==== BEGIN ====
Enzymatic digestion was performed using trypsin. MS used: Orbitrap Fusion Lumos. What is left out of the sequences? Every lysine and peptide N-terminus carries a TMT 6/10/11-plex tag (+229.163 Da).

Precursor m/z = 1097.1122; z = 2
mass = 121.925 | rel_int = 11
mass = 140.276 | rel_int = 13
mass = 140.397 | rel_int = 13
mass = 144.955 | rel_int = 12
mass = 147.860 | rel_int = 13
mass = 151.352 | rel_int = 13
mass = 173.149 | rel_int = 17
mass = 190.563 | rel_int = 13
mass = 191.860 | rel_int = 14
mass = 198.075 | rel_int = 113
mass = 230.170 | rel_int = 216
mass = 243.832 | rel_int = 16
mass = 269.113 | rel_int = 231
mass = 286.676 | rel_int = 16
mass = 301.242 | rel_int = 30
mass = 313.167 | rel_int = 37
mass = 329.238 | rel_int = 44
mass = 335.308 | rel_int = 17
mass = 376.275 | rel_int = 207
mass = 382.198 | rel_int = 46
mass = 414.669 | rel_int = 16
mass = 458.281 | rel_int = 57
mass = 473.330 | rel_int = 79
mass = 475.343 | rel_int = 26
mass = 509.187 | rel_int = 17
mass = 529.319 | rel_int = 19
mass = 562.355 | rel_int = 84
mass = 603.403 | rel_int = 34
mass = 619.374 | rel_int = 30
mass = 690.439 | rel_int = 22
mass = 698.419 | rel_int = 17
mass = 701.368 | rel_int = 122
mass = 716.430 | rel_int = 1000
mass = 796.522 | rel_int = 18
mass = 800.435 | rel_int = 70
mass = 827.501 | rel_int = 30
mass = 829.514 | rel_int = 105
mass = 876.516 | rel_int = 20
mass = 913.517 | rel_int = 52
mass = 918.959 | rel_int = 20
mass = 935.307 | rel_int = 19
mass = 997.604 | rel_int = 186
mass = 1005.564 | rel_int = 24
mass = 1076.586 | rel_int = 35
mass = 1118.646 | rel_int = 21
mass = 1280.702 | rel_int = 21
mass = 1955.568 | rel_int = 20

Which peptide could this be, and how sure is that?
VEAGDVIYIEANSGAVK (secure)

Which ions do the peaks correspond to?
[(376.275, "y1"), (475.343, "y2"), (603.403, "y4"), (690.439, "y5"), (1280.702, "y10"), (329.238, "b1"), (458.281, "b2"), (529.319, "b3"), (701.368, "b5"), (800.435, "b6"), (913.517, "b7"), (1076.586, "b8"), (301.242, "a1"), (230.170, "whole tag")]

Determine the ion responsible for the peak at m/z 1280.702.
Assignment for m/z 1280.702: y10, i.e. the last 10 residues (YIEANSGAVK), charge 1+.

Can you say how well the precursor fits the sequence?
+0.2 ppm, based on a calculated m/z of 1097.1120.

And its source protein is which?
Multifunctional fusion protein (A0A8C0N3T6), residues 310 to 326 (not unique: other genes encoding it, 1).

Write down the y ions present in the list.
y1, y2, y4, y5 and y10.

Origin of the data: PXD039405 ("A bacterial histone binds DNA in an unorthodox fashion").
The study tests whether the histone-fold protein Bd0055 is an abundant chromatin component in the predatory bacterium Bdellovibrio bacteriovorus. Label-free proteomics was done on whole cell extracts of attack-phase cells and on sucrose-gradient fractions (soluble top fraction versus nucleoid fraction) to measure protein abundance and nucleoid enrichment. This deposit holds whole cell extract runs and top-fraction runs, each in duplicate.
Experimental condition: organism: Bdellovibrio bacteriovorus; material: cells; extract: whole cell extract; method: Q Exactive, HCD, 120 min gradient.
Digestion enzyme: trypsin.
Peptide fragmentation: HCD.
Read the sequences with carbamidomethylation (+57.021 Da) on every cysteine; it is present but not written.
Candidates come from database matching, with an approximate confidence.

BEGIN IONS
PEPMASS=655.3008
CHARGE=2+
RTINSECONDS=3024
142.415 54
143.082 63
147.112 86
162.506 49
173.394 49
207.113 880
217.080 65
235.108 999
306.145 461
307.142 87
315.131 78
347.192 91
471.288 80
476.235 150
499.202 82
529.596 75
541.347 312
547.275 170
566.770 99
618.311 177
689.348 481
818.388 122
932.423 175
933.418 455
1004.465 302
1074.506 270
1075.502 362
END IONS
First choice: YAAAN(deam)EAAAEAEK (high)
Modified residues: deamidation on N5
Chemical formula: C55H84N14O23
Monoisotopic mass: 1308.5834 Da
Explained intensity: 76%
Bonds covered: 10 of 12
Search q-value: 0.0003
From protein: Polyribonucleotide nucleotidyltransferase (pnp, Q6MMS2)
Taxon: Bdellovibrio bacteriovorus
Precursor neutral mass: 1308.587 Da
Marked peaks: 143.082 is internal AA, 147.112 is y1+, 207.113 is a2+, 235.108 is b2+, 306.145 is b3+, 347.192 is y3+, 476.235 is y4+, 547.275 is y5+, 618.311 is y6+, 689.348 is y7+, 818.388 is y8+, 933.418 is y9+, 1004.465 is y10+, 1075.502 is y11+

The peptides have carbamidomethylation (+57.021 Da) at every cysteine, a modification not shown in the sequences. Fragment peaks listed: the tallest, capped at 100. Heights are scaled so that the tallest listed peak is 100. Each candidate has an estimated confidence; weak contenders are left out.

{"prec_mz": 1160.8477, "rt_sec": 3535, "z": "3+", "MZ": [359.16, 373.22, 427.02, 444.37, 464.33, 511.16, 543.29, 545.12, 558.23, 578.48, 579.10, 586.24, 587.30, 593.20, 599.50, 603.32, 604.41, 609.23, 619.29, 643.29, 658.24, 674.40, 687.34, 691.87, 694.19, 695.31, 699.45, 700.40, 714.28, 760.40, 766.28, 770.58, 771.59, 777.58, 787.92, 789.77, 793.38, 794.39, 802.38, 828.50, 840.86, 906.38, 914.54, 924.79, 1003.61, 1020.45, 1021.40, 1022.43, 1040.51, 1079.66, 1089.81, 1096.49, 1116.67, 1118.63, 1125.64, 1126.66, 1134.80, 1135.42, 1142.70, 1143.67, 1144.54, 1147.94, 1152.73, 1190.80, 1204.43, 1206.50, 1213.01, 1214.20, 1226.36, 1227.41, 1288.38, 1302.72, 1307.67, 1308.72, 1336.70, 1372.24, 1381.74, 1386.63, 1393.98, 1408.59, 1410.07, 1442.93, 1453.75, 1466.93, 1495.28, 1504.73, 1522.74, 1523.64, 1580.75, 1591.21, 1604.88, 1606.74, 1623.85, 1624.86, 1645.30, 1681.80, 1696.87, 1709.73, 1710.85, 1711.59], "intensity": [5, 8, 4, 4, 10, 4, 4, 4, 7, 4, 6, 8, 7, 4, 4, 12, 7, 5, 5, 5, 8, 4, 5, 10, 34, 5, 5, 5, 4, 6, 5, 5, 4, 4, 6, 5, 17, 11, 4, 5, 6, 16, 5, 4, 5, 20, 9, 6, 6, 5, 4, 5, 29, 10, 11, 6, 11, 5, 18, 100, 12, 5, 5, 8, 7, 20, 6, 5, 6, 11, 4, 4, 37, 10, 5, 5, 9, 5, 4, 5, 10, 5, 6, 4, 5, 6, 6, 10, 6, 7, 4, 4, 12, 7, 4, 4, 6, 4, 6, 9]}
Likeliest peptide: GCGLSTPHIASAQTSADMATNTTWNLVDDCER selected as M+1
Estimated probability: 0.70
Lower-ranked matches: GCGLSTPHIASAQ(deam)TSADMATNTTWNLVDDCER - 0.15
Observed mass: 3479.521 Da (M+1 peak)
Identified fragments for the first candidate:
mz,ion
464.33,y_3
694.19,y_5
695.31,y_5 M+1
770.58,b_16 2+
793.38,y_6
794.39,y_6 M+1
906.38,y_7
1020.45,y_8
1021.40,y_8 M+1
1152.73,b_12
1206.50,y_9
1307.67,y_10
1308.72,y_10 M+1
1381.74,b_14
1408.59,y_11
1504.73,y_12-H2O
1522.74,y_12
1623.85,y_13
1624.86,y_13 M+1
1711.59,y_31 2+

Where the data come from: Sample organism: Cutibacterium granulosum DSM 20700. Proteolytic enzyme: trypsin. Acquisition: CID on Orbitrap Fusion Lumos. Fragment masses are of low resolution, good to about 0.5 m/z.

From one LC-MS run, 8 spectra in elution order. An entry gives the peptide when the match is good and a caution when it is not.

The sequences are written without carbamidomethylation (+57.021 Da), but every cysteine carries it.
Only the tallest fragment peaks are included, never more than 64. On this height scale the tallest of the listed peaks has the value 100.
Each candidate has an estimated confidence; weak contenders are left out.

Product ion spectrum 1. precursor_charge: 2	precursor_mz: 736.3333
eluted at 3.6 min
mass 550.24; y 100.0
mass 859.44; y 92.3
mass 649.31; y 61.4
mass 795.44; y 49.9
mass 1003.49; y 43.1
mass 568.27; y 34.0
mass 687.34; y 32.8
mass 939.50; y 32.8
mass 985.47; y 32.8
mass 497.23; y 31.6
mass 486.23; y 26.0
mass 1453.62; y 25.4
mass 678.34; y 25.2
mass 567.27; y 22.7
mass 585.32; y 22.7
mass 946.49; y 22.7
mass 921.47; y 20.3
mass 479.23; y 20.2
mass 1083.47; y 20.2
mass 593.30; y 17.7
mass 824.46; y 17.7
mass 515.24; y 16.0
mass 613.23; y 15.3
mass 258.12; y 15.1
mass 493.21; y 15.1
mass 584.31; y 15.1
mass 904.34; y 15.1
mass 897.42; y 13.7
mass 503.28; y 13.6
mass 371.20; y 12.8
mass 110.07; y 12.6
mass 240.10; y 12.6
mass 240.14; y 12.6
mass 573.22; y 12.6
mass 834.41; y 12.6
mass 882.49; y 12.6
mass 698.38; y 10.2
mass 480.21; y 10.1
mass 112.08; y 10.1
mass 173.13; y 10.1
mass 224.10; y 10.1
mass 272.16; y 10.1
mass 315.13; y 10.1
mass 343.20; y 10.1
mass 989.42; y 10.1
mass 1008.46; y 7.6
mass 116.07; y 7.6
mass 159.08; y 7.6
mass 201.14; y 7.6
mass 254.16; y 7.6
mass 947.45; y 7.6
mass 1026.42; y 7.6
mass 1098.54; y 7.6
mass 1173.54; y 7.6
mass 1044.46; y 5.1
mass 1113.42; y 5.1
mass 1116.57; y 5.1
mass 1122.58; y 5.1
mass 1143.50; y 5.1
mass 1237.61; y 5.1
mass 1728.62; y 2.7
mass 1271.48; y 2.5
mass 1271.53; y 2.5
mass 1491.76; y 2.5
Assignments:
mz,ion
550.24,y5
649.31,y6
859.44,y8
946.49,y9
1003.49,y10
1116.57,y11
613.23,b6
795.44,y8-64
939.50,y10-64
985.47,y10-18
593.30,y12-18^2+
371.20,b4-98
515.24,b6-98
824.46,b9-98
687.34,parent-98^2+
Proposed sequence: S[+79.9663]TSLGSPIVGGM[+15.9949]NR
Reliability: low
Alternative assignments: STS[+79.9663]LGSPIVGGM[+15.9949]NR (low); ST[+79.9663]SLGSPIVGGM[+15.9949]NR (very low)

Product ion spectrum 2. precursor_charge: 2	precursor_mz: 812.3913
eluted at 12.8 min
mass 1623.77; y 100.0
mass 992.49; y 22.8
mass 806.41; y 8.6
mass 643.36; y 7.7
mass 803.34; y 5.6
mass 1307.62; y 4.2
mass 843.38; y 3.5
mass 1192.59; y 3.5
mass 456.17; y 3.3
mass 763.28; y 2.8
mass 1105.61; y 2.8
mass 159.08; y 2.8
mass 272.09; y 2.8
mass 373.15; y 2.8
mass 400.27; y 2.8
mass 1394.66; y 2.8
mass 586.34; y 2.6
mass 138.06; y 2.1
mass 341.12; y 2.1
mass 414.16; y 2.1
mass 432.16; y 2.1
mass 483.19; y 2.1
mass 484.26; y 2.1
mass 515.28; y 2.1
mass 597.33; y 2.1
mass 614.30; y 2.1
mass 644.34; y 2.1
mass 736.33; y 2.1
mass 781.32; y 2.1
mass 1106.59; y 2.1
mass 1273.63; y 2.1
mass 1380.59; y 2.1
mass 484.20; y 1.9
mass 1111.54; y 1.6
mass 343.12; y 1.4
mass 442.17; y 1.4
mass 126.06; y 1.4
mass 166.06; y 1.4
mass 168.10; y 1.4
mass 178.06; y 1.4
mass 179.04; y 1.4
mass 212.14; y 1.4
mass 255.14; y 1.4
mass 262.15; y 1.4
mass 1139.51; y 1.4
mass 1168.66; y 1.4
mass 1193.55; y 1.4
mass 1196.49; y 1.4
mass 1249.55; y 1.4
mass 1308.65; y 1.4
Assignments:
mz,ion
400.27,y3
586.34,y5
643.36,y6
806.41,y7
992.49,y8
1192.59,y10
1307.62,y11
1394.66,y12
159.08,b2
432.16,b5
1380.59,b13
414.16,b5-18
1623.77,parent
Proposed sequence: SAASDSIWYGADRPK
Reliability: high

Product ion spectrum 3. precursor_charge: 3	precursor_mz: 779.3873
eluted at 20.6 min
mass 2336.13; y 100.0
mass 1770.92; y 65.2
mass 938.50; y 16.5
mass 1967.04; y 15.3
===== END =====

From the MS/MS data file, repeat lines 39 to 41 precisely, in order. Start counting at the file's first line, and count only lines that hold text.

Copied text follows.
mass = 829.514 | rel_int = 105
mass = 876.516 | rel_int = 20
mass = 913.517 | rel_int = 52